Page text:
Time once more for my blog feature, DT Moviehouse Reviews, in which I make my way alphabetically through my 200+ DVD/Blu-Ray collection (you can see the list right here) and decide if each one was worth the money. Weird….two Chuck Heston movies in a row. As I’m going strictly by alphabet, occasionally I find I’ll be reviewing a series out of order. Case in point, today’s entry – Beneath The Planet Of The Apes – the second installment in the classic Planet Of The Apes series.
(1970) Directed by Ted Post
Screenplay by Paul Dehn
Tagline: The bizarre world of “Planet Of The Apes” was only the beginning…WHAT LIES BENEATH MAY BE THE END!
What It’s About:
Immediately following astronaut Taylor (Charlton Heston)’s earth shattering discovery at the end of the original Planet Of The Apes, he and the mute primitive Nova (the gorgeous Linda Harrison) ride deeper into the Forbidden Zone, where Taylor, after being confronted by a variety of illusions, appears to fall through a stone mountainside. Elsewhere, a rescue mission following Taylor’s space trajectory crash lands on the planet, leaving Brent (James Franciscus), the only survivor. Brent runs across Nova (discovering Taylor’s dog tags around her neck), and they are secreted into the Forbidden Zone by Cornelius (David Watson, standing in for Roddy McDowell) and Zira (Kim Hunter) at the same time Dr. Zaius (Maurice Evans) and gorilla general Ursus (James Gregory) lead a military expedition to explore and conquer the area. After fleeing into an underground tunnel, Brent and Nova discover the remains of an irradiated New York City populated by the mutated descendants of the original human population, evolved into powerful psychics but worshipping an atomic doomsday bomb.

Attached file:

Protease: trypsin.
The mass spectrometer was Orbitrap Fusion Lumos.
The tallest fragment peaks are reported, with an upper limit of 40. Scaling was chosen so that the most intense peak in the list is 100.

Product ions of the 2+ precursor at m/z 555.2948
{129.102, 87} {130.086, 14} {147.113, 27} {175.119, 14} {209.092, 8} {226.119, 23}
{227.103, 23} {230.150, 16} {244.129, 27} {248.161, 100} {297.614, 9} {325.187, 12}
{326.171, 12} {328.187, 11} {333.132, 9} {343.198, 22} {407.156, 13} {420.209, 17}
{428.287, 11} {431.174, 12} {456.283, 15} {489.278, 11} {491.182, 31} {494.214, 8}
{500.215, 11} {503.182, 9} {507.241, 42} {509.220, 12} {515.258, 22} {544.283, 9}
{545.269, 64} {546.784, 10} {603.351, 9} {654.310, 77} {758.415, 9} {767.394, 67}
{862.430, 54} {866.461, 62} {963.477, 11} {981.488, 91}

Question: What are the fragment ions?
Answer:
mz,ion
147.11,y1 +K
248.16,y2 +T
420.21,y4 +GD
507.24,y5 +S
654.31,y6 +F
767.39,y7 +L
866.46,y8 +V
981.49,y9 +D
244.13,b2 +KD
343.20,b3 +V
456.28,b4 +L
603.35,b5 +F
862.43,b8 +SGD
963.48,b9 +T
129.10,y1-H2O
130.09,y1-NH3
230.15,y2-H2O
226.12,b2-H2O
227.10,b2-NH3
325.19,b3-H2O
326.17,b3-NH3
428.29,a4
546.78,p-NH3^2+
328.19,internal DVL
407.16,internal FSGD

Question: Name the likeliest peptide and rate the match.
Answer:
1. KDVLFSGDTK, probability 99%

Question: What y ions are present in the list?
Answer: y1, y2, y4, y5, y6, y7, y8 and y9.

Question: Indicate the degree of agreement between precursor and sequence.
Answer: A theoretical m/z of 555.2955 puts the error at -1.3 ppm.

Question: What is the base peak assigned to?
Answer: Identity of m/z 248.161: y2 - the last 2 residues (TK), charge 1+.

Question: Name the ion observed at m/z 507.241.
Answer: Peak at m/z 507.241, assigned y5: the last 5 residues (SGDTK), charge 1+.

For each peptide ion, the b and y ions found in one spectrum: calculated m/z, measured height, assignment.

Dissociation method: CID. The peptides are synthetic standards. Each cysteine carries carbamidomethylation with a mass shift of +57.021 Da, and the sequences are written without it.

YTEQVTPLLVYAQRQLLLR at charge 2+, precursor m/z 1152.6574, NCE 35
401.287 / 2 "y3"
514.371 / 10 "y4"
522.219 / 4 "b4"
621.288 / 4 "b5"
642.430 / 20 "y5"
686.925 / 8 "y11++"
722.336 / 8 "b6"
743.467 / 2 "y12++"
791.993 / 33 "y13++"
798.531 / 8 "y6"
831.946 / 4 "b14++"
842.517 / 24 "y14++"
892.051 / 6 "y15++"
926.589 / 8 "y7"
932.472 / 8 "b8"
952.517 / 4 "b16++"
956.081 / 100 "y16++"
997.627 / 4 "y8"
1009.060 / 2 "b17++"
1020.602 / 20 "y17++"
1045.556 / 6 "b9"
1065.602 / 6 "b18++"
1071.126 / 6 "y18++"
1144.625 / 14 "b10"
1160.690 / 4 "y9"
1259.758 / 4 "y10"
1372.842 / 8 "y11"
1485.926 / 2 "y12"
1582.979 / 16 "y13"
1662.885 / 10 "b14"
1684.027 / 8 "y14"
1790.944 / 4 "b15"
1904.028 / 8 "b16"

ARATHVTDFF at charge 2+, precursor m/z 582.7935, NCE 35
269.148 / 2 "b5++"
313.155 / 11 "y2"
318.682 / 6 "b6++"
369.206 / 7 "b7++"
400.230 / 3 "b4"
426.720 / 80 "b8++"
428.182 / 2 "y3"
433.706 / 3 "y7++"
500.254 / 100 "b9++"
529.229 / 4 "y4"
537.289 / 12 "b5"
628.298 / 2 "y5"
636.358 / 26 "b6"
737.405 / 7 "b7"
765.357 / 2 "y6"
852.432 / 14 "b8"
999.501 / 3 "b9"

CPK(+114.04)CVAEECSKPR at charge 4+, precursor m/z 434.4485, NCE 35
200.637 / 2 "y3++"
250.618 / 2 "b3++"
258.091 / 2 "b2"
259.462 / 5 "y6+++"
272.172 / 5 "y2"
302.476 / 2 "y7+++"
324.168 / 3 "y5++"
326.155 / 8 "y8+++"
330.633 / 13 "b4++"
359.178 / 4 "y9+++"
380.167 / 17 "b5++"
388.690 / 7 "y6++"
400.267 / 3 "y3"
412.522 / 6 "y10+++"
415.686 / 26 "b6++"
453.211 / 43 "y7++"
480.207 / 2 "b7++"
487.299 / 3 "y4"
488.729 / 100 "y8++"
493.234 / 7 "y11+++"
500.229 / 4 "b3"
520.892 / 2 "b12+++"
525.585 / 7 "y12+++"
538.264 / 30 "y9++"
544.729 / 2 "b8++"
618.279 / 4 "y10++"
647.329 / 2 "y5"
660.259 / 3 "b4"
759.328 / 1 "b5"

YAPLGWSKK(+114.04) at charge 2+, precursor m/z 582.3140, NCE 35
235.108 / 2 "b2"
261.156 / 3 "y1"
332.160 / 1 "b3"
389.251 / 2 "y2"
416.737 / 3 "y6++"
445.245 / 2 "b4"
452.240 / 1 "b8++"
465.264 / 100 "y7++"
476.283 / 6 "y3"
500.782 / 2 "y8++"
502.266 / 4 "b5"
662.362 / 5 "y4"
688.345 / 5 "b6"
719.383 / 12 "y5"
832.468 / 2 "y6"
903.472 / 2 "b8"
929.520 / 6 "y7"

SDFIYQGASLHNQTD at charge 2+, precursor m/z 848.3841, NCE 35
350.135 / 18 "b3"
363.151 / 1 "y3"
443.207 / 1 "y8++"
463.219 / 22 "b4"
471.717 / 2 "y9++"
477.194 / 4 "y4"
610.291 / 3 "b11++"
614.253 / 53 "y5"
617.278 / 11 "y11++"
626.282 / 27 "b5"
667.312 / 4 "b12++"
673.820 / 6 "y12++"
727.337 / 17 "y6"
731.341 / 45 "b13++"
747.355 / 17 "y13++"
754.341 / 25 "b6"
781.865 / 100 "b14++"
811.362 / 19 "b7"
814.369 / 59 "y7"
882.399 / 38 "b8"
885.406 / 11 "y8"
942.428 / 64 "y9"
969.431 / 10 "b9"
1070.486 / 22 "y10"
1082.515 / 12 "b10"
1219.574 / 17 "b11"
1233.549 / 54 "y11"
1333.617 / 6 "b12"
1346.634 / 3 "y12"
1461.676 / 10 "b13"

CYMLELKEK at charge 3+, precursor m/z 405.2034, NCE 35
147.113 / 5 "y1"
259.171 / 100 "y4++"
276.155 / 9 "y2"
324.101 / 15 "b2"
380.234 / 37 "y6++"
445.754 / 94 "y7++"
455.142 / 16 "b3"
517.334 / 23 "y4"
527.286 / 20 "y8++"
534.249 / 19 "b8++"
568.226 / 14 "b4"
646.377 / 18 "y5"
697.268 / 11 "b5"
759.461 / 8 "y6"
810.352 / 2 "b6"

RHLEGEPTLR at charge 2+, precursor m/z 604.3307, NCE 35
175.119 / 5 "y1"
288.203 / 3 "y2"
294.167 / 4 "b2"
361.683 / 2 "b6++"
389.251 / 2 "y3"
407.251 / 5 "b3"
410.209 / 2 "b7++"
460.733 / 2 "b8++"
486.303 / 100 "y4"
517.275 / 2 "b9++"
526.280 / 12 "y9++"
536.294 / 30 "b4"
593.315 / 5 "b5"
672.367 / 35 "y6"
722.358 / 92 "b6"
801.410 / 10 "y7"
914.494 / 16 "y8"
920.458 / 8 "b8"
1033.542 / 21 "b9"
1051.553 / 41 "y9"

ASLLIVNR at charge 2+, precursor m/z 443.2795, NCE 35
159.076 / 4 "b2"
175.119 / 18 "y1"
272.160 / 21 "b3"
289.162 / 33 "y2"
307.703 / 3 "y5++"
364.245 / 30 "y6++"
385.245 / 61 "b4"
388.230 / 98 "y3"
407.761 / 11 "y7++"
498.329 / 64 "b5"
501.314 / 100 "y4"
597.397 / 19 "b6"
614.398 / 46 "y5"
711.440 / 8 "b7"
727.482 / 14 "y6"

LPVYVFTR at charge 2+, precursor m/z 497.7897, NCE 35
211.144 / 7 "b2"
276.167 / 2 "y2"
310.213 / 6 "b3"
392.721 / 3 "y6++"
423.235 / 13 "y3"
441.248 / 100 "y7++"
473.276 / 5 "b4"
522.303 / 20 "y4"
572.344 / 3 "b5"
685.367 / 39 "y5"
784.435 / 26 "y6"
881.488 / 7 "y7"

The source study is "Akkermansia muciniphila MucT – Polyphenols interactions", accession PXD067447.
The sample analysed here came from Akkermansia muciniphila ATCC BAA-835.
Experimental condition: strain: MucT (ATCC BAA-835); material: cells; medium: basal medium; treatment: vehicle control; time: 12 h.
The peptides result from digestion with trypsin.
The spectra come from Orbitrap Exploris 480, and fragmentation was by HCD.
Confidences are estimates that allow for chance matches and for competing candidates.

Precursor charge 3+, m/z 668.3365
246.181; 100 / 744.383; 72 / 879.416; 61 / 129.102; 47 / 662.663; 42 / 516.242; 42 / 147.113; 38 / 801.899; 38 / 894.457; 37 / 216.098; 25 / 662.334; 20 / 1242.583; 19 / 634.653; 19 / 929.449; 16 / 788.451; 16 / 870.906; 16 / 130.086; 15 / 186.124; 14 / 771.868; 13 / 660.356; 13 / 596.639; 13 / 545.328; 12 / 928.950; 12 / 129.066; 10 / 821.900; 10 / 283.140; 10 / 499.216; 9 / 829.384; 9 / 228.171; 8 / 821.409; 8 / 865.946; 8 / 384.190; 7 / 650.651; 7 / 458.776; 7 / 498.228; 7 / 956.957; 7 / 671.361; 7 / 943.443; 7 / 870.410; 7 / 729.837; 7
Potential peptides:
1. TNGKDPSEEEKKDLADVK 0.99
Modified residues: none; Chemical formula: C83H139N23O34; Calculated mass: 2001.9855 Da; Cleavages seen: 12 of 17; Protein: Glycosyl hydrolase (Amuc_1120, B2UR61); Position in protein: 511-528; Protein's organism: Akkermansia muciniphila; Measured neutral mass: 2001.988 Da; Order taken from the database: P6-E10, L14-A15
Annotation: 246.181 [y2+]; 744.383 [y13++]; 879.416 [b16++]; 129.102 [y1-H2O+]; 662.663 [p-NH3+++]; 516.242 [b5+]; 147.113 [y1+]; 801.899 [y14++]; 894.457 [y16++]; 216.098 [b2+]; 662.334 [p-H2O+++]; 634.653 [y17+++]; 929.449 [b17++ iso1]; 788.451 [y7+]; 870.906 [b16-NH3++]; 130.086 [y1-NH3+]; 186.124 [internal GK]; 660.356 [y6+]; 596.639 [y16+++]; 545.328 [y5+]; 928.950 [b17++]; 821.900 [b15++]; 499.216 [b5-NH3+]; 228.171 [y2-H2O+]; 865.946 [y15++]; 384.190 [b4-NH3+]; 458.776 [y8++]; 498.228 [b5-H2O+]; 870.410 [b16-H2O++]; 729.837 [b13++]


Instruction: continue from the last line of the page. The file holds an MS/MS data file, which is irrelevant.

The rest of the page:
Why I Bought It:
Like Back To The Future II, Beneath The Planet Of The Apes is kinda indispensable in terms of following the overall timey wimey storyline of the series. I got it as part of the blu-ray set, but I don’t say this grudgingly (as I would about Battle For The Planet Of The Apes, which IS flat out awful). I do like Beneath The Planet Of The Apes. Before the advent of prevalent home video and my discovery of the other Apes movies, the series was a duology and this was the end.
And what an ending!
BtPotA is that rare movie that actually starts off not so great and gets increasingly better the further along you get. The reason for this is the Brent character, who is basically Taylor v2, and logically (for the character) has to quickly pass through the entire “Oh my God Apes are in charge/Oh my God we’re on Earth!” arc BEFORE he can descend Beneath The Planet Of The Apes. Franciscus even looks basically like Taylor with his blonde beard and loincloth. Couldn’t they have cast an African American or somebody physically more different than Heston?
So for 42 minutes, you get something of a derivative, rushed re-hash of the original movie, punctuated by moments of brilliance from James Gregory as the swaggering, boisterous, “The only good human is a dead human” gorilla general intent on investigating reports of a human settlement in the Forbidden Zone and wiping it out to protect ape crop belts.
It’s not really anybody’s fault other than Charlton Heston’s, who only agreed to do a bookend “cameo” of Taylor and not the full movie. Had the writers only been required to continue Taylor’s story instead of introducing Brent, things would’ve flowed better.
Anyway, 42 or 43 minutes into the movie it really picks up, with Brent encountering the mutants, who declare their peacefulness again and again even as they use their psychic abilities to force Brent to hold Nova’s head underwater and strangle her (why she agrees to even go near Brent after all that, considering her presumed inability to understand the mutants’ power, I don’t know), and compel Taylor (imprisoned by the mutants for his nosiness in the beginning of the film) and Brent to fight to the death.